New transgender study shows mixed results on non-elite cohort

A new study comparing “transgender athletes to cisgender athletes,” funded by the International Olympic Committee, concluded – in line with the IOC’s own guidelines – that:

“While longitudinal transitioning studies of transgender athletes are urgently needed, these results should caution against precautionary bans and sport eligibility exclusions that are not based on sport-specific (or sport-relevant) research.”

Posted on 10 April 2024 in the British Journal of Sports Medicine, the study compared small numbers of transgender males against from-birth males and transgender women against from-birth women:

Male cohort:
● 12 transgender males and 19 from-birth males
Testosterone: 20.5 nmol/L and 24.8 nmol/L
Handgrip: 38.8 kg and 45.7 kg
VO2 max: 3635 ml/min and 4467 mL/min

Female cohort:
● 23 transgender females and 21 from-birth females
Testosterone: 0.7 nmol/L and 0.9 nmol/L
Handgrip: 40.7 kg and 34.2 kg
VO2 max: 3682 ml/min and 3226 ml/min

The study participants were recruited via social media – Facebook, Instagram and X – and were tested during a single examination at the University of Brighton in England. All were required to participate in competitive sports or undergo physical training at least three times per week, and transgender participants must have been on testosterone suppression for at least a year.

It’s worth noting that even in this study of non-elite athletes that transgender women had significant advantages in handgrip strength and absolute oxygen capacity (VO2 max).

Observed: While the study opines that the presumed advantages of a transgender woman vis-a-vis a from-birth woman should not be trusted and that more research is needed, it is very difficult for any careful reader to take this study seriously.

Let’s remember that the issue at hand is Olympic- and World Championship-level athletes and the possible advantages of from-birth male athletes who become transgender women vs. from-birth women, such as Penn swimmer Lia Thomas, an undistinguished men’s competitor, who became an NCAA champion in 2022 as a female swimmer.

The study says:

● “No cisgender or transgender athletes were competing at the national or international level.”

● “The results may not apply to all levels or ages of athletes, specifically as this research did not include any adolescent athletes competing at the national or international level.”

Moreover, the age of the male and female “athletes” who were part of this very small testing group confirms that this study has very little to do with athletes at the Olympic or World Championship level:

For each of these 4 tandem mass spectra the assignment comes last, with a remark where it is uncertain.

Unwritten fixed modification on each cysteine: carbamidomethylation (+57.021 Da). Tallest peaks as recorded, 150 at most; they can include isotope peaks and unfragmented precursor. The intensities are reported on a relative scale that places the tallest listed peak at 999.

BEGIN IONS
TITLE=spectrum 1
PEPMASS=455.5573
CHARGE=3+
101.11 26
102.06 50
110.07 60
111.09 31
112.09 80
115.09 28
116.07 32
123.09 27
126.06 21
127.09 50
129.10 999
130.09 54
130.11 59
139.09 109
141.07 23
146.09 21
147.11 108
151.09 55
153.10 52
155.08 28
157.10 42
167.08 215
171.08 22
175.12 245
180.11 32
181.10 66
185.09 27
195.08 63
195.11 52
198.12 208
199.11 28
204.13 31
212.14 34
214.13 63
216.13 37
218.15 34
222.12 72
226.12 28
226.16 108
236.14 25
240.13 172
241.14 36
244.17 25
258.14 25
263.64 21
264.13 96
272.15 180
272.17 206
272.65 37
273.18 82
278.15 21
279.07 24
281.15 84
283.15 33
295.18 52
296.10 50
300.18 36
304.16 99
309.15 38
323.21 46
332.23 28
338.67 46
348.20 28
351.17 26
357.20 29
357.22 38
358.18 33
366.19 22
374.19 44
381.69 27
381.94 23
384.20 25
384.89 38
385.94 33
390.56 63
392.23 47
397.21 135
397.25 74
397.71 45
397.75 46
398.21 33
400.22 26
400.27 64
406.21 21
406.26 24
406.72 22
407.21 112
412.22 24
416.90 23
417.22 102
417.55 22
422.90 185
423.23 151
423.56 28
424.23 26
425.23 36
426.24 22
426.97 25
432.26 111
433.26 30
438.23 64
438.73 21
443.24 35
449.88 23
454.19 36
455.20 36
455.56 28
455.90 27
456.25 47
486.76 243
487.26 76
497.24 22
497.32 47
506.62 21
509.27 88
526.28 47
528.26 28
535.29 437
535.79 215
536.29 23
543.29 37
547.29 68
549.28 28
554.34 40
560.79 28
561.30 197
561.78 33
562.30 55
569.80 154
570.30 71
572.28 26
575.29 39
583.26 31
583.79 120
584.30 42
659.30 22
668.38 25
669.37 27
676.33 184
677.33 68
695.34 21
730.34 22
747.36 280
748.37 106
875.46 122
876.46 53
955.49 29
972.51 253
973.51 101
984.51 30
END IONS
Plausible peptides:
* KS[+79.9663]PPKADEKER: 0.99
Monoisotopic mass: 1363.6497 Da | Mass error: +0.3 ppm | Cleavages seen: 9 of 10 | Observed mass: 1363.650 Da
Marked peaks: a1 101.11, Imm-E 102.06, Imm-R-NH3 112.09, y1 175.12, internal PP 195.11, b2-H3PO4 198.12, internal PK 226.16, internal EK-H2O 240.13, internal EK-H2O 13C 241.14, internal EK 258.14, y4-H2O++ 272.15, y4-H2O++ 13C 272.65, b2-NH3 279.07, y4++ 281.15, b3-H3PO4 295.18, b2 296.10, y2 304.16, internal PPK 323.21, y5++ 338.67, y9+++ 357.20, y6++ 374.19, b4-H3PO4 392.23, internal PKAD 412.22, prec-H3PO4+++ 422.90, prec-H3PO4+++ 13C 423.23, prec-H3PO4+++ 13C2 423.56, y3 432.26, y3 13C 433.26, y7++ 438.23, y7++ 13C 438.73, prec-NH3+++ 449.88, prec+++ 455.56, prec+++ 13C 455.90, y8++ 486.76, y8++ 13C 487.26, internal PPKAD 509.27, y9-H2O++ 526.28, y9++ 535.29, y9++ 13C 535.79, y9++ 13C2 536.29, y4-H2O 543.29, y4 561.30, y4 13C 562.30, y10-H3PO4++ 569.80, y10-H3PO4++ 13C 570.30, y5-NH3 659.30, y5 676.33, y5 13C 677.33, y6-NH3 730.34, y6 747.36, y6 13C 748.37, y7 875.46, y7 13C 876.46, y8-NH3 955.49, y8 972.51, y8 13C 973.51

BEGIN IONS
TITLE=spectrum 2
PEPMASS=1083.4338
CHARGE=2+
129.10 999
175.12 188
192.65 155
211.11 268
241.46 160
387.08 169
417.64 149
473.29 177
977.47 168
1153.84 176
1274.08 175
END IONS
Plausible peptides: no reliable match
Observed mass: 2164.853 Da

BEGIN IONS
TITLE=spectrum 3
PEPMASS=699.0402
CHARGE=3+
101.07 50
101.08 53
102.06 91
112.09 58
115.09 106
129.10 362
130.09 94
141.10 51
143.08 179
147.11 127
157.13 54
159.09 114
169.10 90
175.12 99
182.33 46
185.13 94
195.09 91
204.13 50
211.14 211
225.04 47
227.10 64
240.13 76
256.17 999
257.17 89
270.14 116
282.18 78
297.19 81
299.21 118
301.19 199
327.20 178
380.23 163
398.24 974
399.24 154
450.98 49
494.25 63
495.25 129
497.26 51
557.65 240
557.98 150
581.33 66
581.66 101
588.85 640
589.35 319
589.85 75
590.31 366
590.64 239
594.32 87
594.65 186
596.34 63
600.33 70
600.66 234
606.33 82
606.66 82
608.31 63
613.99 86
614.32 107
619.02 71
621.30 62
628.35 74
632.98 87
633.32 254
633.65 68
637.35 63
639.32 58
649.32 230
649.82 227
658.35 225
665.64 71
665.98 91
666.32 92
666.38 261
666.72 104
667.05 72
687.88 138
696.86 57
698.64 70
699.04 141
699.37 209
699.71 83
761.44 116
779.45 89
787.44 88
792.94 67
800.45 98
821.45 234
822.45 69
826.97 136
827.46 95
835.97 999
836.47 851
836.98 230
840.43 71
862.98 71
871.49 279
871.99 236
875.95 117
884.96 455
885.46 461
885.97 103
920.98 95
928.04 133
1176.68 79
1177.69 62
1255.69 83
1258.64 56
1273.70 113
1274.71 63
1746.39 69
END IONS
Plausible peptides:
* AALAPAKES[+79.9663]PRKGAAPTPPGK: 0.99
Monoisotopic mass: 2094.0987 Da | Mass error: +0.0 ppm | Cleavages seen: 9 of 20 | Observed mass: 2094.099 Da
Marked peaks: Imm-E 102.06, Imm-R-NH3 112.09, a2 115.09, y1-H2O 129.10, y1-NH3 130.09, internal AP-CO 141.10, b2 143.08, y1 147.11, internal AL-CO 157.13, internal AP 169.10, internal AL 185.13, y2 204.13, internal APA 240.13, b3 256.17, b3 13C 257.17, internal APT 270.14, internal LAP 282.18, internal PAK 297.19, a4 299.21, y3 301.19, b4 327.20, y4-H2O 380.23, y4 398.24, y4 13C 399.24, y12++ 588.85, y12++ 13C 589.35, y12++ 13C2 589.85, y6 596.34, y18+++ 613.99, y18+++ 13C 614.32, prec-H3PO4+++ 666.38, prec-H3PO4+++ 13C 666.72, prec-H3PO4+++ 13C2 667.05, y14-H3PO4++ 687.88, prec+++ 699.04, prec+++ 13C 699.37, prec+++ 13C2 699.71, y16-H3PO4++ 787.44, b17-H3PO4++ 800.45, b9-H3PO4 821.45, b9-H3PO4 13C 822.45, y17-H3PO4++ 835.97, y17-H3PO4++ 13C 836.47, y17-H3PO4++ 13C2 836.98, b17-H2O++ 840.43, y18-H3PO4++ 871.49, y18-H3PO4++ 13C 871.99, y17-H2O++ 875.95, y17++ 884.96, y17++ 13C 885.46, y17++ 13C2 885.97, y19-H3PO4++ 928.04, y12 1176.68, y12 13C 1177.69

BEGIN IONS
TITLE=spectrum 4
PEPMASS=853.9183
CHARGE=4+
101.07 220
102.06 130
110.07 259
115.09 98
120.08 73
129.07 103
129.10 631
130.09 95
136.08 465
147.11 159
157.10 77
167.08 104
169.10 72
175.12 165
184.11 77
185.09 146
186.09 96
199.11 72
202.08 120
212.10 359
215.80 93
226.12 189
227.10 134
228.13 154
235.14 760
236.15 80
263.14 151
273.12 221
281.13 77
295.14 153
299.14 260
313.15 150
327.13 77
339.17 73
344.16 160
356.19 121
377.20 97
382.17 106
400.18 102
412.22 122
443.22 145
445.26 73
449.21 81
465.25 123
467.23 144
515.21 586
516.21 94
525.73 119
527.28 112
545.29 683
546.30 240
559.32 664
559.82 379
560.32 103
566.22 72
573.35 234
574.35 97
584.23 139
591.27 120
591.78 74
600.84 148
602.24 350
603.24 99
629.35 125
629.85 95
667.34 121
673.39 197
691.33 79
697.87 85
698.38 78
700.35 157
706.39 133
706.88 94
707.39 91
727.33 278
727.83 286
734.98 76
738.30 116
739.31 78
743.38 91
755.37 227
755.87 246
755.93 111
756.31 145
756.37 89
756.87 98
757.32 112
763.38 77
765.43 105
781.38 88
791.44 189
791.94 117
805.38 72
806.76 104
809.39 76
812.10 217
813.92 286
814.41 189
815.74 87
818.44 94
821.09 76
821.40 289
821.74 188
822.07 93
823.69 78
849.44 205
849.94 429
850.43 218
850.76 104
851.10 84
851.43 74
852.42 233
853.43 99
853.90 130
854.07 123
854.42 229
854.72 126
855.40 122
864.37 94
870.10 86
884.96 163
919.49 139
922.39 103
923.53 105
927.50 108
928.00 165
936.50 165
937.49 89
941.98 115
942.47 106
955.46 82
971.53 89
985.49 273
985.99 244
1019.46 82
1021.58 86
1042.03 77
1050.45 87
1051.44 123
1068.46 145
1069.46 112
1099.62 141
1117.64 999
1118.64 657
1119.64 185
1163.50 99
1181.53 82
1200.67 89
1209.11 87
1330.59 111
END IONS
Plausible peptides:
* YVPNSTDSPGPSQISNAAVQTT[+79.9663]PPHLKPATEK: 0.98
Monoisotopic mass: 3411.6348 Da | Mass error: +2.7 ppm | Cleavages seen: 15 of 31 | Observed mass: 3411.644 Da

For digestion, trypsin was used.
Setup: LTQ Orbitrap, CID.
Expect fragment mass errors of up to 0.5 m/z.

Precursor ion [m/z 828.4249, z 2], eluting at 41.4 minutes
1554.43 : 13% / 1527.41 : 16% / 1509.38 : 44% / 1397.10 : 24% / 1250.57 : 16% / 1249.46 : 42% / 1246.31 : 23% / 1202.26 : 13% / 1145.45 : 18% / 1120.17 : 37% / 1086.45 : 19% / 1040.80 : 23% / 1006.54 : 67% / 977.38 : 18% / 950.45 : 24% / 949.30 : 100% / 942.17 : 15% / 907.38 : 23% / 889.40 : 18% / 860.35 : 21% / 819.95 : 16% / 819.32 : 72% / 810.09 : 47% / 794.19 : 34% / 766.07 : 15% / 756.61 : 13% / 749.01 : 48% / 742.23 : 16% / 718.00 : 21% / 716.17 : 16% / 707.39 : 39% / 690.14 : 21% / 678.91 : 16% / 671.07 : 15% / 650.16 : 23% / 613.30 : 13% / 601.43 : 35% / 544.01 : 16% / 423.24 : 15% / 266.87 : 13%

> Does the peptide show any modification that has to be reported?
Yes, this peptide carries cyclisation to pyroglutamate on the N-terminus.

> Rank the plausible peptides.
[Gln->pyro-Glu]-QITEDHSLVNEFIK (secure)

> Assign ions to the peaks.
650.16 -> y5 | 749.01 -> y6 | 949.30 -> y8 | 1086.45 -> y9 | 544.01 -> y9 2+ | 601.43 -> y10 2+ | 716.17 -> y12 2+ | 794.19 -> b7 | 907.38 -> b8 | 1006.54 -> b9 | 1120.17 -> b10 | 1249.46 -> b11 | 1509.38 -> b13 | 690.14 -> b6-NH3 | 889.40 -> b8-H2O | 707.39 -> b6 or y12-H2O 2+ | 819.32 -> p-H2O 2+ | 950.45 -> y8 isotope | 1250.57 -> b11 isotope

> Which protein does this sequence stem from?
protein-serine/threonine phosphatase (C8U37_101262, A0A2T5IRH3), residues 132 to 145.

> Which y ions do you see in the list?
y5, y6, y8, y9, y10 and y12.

Transgender men (12): average age of 34
From-birth men (19): average age of 37

Transgender women (23): average age of 34
From-birth women (21): average age of 30

Remember that these “athletes” were required to work out at least three times a week.

For comparison, a 2016 study of 3,548 high-performing Olympic athletes competing at London in 2012 showed average ages of 27.0 years for men and 26.2 for women. Moreover, 72% of all athletes in that study were between 20-30 years of age.

Across 40 disciplines, men’s averages in 37 out of 40 were at 29.5 years or less and for women, 39 of 40 were under 30 years of age. These folks work out 6-7 days a week and sometimes more than once per day.

The IOC paid for a study whose conclusion reinforces its policy that blanket bans are not acceptable and that only sport-specific studies can establish prudent policies. But the study’s clear miss on testing a meaningful set of subjects – and enough of them – makes it essentially worthless.


● Curling ● The World Curling Mixed Doubles Championship in Oestersund (SWE) is nearing the end of round-robin play, with the group leaders Norway (Kristin Skaslien and Magnus Nedregotten: 6-2) and Sweden (Isabella Wrana and brother Rasmus Wrana: 7-0) already qualified for the playoffs. 

Pool play finishes Thursday. The top three teams in each pool will move on to the playoffs, currently Switzerland and Estonia on Group A and Canada and South Korea in Group B. The U.S. team of Becca and Matt Hamilton are fourth in Group B (4-3) and still have matches against Canada and the Netherlands ahead of them.


● Olympic Games 2024: Paris ● The French newspaper Le Parisien reported an arrest of a 16-year-old in Marginier, Haute-Savoie, “suspected of preparing jihadist action during the Olympic Games.

“He was taken into custody by police officers from the General Directorate of Internal Security (DGSI) as part of an investigation taken over by the National Anti-Terrorism Prosecutor’s Office (Pnat) and opened for ‘criminal terrorist association.’”